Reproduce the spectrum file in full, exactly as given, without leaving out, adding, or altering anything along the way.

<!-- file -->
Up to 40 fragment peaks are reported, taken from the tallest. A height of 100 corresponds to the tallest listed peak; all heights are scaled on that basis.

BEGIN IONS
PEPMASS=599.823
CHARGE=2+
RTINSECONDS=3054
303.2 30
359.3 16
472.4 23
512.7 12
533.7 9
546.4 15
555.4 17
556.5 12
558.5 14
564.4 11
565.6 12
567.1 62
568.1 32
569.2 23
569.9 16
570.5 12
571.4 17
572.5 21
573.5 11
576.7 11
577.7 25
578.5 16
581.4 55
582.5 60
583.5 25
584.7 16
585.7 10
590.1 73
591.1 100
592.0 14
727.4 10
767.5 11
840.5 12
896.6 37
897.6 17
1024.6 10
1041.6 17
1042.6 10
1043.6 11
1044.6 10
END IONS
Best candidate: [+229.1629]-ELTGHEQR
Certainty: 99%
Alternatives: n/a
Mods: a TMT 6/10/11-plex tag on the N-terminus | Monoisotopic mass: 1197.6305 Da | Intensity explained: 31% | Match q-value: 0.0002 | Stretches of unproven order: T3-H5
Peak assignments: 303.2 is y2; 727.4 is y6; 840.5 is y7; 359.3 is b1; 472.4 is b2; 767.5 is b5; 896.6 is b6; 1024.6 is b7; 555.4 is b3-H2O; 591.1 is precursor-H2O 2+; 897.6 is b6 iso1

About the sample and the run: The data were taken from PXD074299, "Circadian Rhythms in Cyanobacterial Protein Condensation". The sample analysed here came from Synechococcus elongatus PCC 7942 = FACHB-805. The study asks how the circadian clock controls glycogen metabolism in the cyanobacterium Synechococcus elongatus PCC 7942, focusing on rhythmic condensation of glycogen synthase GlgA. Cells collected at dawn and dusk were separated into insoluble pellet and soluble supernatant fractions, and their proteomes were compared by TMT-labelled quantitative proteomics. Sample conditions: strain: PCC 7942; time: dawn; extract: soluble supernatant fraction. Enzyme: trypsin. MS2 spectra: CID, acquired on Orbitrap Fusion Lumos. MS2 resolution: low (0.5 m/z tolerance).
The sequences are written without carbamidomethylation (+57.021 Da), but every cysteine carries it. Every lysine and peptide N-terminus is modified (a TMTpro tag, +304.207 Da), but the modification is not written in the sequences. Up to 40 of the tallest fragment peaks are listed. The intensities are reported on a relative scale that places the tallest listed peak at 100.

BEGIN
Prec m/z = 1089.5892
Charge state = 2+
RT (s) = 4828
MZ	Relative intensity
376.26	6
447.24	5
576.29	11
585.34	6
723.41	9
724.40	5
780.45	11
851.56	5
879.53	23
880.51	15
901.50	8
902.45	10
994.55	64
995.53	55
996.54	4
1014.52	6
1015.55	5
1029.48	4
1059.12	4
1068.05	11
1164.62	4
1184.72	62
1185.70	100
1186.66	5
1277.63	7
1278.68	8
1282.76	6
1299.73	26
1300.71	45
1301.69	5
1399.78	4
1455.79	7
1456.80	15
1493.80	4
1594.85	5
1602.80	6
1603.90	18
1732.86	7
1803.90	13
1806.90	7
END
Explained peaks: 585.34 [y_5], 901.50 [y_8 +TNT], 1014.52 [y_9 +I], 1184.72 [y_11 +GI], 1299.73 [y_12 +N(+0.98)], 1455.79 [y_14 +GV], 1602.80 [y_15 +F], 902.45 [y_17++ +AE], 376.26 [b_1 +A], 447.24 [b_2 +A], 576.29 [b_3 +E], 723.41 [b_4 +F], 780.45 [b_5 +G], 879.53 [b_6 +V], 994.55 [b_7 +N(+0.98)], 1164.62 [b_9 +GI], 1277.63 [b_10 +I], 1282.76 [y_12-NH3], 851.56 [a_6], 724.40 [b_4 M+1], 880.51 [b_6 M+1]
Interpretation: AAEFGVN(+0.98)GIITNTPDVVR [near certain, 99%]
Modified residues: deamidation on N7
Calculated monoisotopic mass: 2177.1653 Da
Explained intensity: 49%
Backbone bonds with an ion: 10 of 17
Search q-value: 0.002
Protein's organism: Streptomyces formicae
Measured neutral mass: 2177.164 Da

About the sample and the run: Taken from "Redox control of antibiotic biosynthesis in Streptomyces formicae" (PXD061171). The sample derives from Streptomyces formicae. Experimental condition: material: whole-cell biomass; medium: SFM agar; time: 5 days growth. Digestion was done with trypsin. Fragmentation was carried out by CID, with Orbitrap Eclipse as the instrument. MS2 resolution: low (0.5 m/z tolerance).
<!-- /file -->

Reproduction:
Up to 40 fragment peaks are reported, taken from the tallest. A height of 100 corresponds to the tallest listed peak; all heights are scaled on that basis.

BEGIN IONS
PEPMASS=599.823
CHARGE=2+
RTINSECONDS=3054
303.2 30
359.3 16
472.4 23
512.7 12
533.7 9
546.4 15
555.4 17
556.5 12
558.5 14
564.4 11
565.6 12
567.1 62
568.1 32
569.2 23
569.9 16
570.5 12
571.4 17
572.5 21
573.5 11
576.7 11
577.7 25
578.5 16
581.4 55
582.5 60
583.5 25
584.7 16
585.7 10
590.1 73
591.1 100
592.0 14
727.4 10
767.5 11
840.5 12
896.6 37
897.6 17
1024.6 10
1041.6 17
1042.6 10
1043.6 11
1044.6 10
END IONS
Best candidate: [+229.1629]-ELTGHEQR
Certainty: 99%
Alternatives: n/a
Mods: a TMT 6/10/11-plex tag on the N-terminus | Monoisotopic mass: 1197.6305 Da | Intensity explained: 31% | Match q-value: 0.0002 | Stretches of unproven order: T3-H5
Peak assignments: 303.2 is y2; 727.4 is y6; 840.5 is y7; 359.3 is b1; 472.4 is b2; 767.5 is b5; 896.6 is b6; 1024.6 is b7; 555.4 is b3-H2O; 591.1 is precursor-H2O 2+; 897.6 is b6 iso1

About the sample and the run: The data were taken from PXD074299, "Circadian Rhythms in Cyanobacterial Protein Condensation". The sample analysed here came from Synechococcus elongatus PCC 7942 = FACHB-805. The study asks how the circadian clock controls glycogen metabolism in the cyanobacterium Synechococcus elongatus PCC 7942, focusing on rhythmic condensation of glycogen synthase GlgA. Cells collected at dawn and dusk were separated into insoluble pellet and soluble supernatant fractions, and their proteomes were compared by TMT-labelled quantitative proteomics. Sample conditions: strain: PCC 7942; time: dawn; extract: soluble supernatant fraction. Enzyme: trypsin. MS2 spectra: CID, acquired on Orbitrap Fusion Lumos. MS2 resolution: low (0.5 m/z tolerance).
The sequences are written without carbamidomethylation (+57.021 Da), but every cysteine carries it. Every lysine and peptide N-terminus is modified (a TMTpro tag, +304.207 Da), but the modification is not written in the sequences. Up to 40 of the tallest fragment peaks are listed. The intensities are reported on a relative scale that places the tallest listed peak at 100.

BEGIN
Prec m/z = 1089.5892
Charge state = 2+
RT (s) = 4828
MZ	Relative intensity
376.26	6
447.24	5
576.29	11
585.34	6
723.41	9
724.40	5
780.45	11
851.56	5
879.53	23
880.51	15
901.50	8
902.45	10
994.55	64
995.53	55
996.54	4
1014.52	6
1015.55	5
1029.48	4
1059.12	4
1068.05	11
1164.62	4
1184.72	62
1185.70	100
1186.66	5
1277.63	7
1278.68	8
1282.76	6
1299.73	26
1300.71	45
1301.69	5
1399.78	4
1455.79	7
1456.80	15
1493.80	4
1594.85	5
1602.80	6
1603.90	18
1732.86	7
1803.90	13
1806.90	7
END
Explained peaks: 585.34 [y_5], 901.50 [y_8 +TNT], 1014.52 [y_9 +I], 1184.72 [y_11 +GI], 1299.73 [y_12 +N(+0.98)], 1455.79 [y_14 +GV], 1602.80 [y_15 +F], 902.45 [y_17++ +AE], 376.26 [b_1 +A], 447.24 [b_2 +A], 576.29 [b_3 +E], 723.41 [b_4 +F], 780.45 [b_5 +G], 879.53 [b_6 +V], 994.55 [b_7 +N(+0.98)], 1164.62 [b_9 +GI], 1277.63 [b_10 +I], 1282.76 [y_12-NH3], 851.56 [a_6], 724.40 [b_4 M+1], 880.51 [b_6 M+1]
Interpretation: AAEFGVN(+0.98)GIITNTPDVVR [near certain, 99%]
Modified residues: deamidation on N7
Calculated monoisotopic mass: 2177.1653 Da
Explained intensity: 49%
Backbone bonds with an ion: 10 of 17
Search q-value: 0.002
Protein's organism: Streptomyces formicae
Measured neutral mass: 2177.164 Da

About the sample and the run: Taken from "Redox control of antibiotic biosynthesis in Streptomyces formicae" (PXD061171). The sample derives from Streptomyces formicae. Experimental condition: material: whole-cell biomass; medium: SFM agar; time: 5 days growth. Digestion was done with trypsin. Fragmentation was carried out by CID, with Orbitrap Eclipse as the instrument. MS2 resolution: low (0.5 m/z tolerance).